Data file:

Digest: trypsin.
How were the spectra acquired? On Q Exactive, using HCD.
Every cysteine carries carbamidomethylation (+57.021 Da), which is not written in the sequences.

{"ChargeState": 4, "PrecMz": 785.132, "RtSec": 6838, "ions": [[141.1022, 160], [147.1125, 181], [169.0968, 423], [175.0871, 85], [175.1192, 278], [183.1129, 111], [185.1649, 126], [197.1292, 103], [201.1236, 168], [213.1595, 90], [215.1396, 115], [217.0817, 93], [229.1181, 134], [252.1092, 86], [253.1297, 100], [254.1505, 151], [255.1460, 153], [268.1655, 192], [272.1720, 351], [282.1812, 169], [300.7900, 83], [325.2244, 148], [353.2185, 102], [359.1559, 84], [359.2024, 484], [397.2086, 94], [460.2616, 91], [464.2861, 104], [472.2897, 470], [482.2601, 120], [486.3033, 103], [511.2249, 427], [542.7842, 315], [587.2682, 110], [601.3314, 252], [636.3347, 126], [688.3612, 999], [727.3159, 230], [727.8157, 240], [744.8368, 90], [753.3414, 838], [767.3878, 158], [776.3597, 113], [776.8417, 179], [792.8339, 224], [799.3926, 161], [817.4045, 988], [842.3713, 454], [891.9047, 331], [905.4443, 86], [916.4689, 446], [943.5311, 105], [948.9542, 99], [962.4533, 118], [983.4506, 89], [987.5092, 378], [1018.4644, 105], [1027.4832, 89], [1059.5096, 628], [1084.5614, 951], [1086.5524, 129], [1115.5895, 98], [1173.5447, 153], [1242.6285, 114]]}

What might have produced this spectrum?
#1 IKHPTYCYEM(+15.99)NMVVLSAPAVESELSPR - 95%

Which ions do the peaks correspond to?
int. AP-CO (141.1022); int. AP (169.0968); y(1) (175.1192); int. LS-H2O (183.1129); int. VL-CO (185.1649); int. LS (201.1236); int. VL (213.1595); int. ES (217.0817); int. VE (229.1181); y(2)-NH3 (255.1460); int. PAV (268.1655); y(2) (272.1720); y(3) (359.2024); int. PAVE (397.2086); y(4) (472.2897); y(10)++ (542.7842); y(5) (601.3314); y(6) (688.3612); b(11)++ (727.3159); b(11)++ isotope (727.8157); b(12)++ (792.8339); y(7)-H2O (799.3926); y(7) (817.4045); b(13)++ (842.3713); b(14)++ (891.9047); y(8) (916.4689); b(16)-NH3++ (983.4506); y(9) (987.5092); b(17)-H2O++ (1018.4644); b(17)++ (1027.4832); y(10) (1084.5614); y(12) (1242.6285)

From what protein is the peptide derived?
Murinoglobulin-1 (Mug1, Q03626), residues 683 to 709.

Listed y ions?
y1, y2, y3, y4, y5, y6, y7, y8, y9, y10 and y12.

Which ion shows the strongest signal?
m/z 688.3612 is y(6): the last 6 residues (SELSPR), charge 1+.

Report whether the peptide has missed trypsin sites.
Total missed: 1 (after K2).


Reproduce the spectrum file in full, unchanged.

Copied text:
Digest: trypsin.
How were the spectra acquired? On Q Exactive, using HCD.
Every cysteine carries carbamidomethylation (+57.021 Da), which is not written in the sequences.

{"ChargeState": 4, "PrecMz": 785.132, "RtSec": 6838, "ions": [[141.1022, 160], [147.1125, 181], [169.0968, 423], [175.0871, 85], [175.1192, 278], [183.1129, 111], [185.1649, 126], [197.1292, 103], [201.1236, 168], [213.1595, 90], [215.1396, 115], [217.0817, 93], [229.1181, 134], [252.1092, 86], [253.1297, 100], [254.1505, 151], [255.1460, 153], [268.1655, 192], [272.1720, 351], [282.1812, 169], [300.7900, 83], [325.2244, 148], [353.2185, 102], [359.1559, 84], [359.2024, 484], [397.2086, 94], [460.2616, 91], [464.2861, 104], [472.2897, 470], [482.2601, 120], [486.3033, 103], [511.2249, 427], [542.7842, 315], [587.2682, 110], [601.3314, 252], [636.3347, 126], [688.3612, 999], [727.3159, 230], [727.8157, 240], [744.8368, 90], [753.3414, 838], [767.3878, 158], [776.3597, 113], [776.8417, 179], [792.8339, 224], [799.3926, 161], [817.4045, 988], [842.3713, 454], [891.9047, 331], [905.4443, 86], [916.4689, 446], [943.5311, 105], [948.9542, 99], [962.4533, 118], [983.4506, 89], [987.5092, 378], [1018.4644, 105], [1027.4832, 89], [1059.5096, 628], [1084.5614, 951], [1086.5524, 129], [1115.5895, 98], [1173.5447, 153], [1242.6285, 114]]}

What might have produced this spectrum?
#1 IKHPTYCYEM(+15.99)NMVVLSAPAVESELSPR - 95%

Which ions do the peaks correspond to?
int. AP-CO (141.1022); int. AP (169.0968); y(1) (175.1192); int. LS-H2O (183.1129); int. VL-CO (185.1649); int. LS (201.1236); int. VL (213.1595); int. ES (217.0817); int. VE (229.1181); y(2)-NH3 (255.1460); int. PAV (268.1655); y(2) (272.1720); y(3) (359.2024); int. PAVE (397.2086); y(4) (472.2897); y(10)++ (542.7842); y(5) (601.3314); y(6) (688.3612); b(11)++ (727.3159); b(11)++ isotope (727.8157); b(12)++ (792.8339); y(7)-H2O (799.3926); y(7) (817.4045); b(13)++ (842.3713); b(14)++ (891.9047); y(8) (916.4689); b(16)-NH3++ (983.4506); y(9) (987.5092); b(17)-H2O++ (1018.4644); b(17)++ (1027.4832); y(10) (1084.5614); y(12) (1242.6285)

From what protein is the peptide derived?
Murinoglobulin-1 (Mug1, Q03626), residues 683 to 709.

Listed y ions?
y1, y2, y3, y4, y5, y6, y7, y8, y9, y10 and y12.

Which ion shows the strongest signal?
m/z 688.3612 is y(6): the last 6 residues (SELSPR), charge 1+.

Report whether the peptide has missed trypsin sites.
Total missed: 1 (after K2).